The Beconing Lady

I love early Campion novels. They're filled with gansters, international cartels, secret societies of rich art thieves, etc. Albert Campion seems to know about all of them. He knows all about their secret communications, hidden identities, and peculiar morals. He gets in to their business and fixes them, all while standing around looking vacant and silly. What's not to like.

The Beckoning Lady is a late Campion novel. It is not as good. There are hints about some big important business that old Albert has going on. But only hints. And only two of them.

What we have instead is some friends of the family that are having a party, and a body shows up near their property. Did they do it? They might have. That would kinda suck because they're nice people. Let us spend some time with them to see how great they are. One might be the murderer. Or maybe not. Who knows?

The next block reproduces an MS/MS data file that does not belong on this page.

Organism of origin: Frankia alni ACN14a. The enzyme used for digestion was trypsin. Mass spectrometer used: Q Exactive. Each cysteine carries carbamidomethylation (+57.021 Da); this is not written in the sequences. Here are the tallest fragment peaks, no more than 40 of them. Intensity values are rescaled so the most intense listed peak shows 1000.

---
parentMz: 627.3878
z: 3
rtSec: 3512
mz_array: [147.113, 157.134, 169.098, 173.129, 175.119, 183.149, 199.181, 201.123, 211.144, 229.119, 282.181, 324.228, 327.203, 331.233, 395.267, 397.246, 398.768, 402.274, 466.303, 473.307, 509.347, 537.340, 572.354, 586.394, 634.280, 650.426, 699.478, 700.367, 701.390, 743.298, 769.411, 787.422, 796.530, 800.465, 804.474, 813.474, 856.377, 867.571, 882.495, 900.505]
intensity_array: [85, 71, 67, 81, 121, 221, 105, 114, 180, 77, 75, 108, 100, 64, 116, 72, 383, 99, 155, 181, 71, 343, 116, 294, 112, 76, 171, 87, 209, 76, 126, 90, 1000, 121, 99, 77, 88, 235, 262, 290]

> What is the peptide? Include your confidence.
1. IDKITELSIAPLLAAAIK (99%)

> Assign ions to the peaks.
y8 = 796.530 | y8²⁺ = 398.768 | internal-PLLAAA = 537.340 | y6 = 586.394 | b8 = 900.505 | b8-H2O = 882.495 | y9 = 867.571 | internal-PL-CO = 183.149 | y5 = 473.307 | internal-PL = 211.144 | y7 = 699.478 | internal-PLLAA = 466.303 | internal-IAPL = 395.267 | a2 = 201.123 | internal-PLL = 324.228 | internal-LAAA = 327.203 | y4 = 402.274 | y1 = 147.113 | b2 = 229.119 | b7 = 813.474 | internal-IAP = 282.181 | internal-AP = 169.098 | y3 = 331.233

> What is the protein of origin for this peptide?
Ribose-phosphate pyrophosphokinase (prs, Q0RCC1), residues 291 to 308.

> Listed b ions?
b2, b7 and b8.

You get the idea.

All the characters speak in slang and innuendo. The slang is largely unique; I think Allingham might have just made it all up. Everyone speaks of everyone and everything with pet names and references. The result is very realistic dialog, especially in the sense that it's nearly incomprehensible to the uninitiated. Unless you grew up in Pontisbright with these fictional characters, you might have a bit of trouble.

I enjoyed it because I know the characters, but I missed the excitement of the earlier ones. This is more like a reunion. It's good to see everyone, but you're just reminiscing about the good times, not having them.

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